Michael Che on Revival of Black Lives Matter Stand-Up Bit: "Kind of a Bummer That It's Still Relevant"

The 'Saturday Night Live' star also spoke about filming the show from home and paying the rent for New Yorkers living in the same public housing complex as his late grandmother, who died of coronavirus complications in April.

Michael Che responded to a stand-up bit that recently resurfaced on social media when he visited Late Night on Monday.

In his 2016 Netflix special Michael Che Matters, the comedian discussed the semantics of the phrase "Black Lives Matter" in response to people arguing that "all lives matter."

"It's almost bittersweet because I'm happy that people like the clip, but it's also kind of a bummer that it's still relevant. I wish it wasn't," Che told host Seth Meyers. "I feel like the guy who wrote 'Amazing Grace.' You're happy you hear the song, but every time you hear it, you're like, 'Oh, no. What happened?' Because no one plays it for a good occasion."

Che then explained the message of the bit. "It's just saying that we're just asking to matter and somehow that becomes a challenge or somehow that becomes unreasonable to some people," he said. "And the absurdity of not being able to give us that much, you know, is really all it is."

The Saturday Night Live star also reflected on the present moment, saying, "After a while you stop worrying about why they don't want to give [justice] to you and you get to the point where you just demand it. And I think that's what we're seeing now."

"We've been asking for so long that people are at a point where they don't want to ask anymore," Che continued. "That's kind of the reality and it's sad."

He shared that while his brother works for the NYPD, he doesn't "really like to talk to him about stuff like this. … I can only imagine what it must be like for him to grow up the way we grew up and also have to do his job with people who police the way some of these guys police."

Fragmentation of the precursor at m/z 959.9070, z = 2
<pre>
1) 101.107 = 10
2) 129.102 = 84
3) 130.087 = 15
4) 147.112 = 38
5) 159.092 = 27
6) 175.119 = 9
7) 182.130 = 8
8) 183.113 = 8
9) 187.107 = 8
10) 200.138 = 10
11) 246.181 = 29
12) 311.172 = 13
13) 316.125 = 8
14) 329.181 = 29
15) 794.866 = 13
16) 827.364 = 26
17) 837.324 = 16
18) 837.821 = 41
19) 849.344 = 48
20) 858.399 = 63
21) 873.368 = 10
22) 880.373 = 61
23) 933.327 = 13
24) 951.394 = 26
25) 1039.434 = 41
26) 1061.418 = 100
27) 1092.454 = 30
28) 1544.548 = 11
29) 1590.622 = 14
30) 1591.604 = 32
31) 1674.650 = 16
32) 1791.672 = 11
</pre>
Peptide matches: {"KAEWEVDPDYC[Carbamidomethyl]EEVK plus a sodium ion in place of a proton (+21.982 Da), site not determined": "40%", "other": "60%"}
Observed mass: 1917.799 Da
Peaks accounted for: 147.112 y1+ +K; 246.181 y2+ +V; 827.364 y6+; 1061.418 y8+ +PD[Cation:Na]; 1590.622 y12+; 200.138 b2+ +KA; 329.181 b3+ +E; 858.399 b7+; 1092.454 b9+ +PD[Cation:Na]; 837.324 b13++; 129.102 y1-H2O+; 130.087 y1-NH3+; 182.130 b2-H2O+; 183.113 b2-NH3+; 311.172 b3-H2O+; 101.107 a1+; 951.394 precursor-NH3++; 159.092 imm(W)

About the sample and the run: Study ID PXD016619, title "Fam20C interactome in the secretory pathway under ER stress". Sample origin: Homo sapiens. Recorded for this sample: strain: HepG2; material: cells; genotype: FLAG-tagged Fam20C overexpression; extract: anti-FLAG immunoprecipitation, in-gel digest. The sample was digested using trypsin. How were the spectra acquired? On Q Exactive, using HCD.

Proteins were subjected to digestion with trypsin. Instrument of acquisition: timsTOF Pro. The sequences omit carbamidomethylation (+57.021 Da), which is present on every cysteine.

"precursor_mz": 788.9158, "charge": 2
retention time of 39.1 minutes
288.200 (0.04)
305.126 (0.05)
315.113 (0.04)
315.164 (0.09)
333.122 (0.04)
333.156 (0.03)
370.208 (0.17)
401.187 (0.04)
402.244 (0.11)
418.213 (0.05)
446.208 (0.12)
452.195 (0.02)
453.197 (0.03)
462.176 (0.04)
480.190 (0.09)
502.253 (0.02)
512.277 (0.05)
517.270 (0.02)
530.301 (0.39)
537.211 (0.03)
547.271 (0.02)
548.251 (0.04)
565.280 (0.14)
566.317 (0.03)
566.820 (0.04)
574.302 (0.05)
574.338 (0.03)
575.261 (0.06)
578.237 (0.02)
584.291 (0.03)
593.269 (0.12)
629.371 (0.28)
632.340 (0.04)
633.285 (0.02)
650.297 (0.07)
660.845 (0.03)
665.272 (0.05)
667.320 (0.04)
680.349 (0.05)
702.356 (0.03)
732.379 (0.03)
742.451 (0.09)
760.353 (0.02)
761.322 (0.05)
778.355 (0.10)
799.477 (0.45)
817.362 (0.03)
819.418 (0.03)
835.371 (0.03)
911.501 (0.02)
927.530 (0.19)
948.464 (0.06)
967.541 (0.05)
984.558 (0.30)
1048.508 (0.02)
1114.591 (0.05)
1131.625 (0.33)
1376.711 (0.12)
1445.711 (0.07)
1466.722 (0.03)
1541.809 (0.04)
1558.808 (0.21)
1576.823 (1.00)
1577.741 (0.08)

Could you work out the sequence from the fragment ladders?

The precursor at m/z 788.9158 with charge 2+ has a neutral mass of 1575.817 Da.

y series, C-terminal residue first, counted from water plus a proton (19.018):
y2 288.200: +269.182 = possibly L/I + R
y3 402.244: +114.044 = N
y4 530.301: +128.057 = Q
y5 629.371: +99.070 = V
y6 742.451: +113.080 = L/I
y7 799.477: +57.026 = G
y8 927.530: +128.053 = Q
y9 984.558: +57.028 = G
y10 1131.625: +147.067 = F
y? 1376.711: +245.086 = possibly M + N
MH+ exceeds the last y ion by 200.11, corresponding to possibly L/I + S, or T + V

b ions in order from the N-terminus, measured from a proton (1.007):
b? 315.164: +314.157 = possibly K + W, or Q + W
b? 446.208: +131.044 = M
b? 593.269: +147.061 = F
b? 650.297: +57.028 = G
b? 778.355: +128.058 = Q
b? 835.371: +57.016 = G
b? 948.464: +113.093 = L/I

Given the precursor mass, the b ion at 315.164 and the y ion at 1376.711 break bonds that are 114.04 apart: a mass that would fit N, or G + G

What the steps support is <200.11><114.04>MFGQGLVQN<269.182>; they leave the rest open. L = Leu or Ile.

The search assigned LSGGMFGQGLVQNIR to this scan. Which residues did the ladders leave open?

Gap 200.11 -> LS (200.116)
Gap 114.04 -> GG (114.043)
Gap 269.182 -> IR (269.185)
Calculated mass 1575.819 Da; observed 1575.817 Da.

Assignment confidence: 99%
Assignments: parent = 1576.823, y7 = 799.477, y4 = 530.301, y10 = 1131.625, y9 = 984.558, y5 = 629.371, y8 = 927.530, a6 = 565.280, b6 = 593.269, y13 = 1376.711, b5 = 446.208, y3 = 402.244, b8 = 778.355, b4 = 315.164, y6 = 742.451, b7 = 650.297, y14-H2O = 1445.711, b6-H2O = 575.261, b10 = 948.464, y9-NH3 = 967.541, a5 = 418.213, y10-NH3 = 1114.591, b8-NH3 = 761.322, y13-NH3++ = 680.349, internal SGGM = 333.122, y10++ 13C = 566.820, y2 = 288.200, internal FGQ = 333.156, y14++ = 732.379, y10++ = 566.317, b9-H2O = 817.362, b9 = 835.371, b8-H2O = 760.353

Che also said that he's never called 911. "I have a feeling that they're not for me, and it's a really sad, unfortunate thing that you don't realize until you come across people who don't feel that way," he explained.

Che added that the protests for the movement make him feel optimistic. "I think the optimism can be seen in these young people, especially the ability to unite and be on the same accord," he said. "It's coming across as extremely destructive, but I do think if they channeled it that they could get a lot done that generations before them couldn't get done. And we're seeing their power."

The comedian also discussed his decision to pay rent for a number of New Yorkers living in the same public housing complex as his late grandmother, who died of coronavirus complications in April.

"It was just something that I felt like would have been great for her memory. My grandmother loved helping people," he said. "She didn't have much, but anything she could give, she would."

"It was such an uncertain time for a lot of people where they didn't know if they were going to have to pay rent. How long were they gonna go without rent? Were they ever gonna get back to work?" he continued. "At least somebody would feel like somebody's thinking of them in the memory of my grandmother."

Che also revealed that he was "extremely skeptical" about filming SNL at home, but he was ultimately happy for the distraction. "When we started doing it, I started complaining and being miserable and stressed like a show week would be," he said. "It kind of took my mind off of the world going insane. So I loved doing it."

Che shared how running into co-star Aidy Bryant on the street helped him realize how much he missed his work friends. "Seeing her on the street made me remember that I literally haven't seen these guys in three months," he said. "When you see them in person, you're like, 'Oh man, I miss you!"'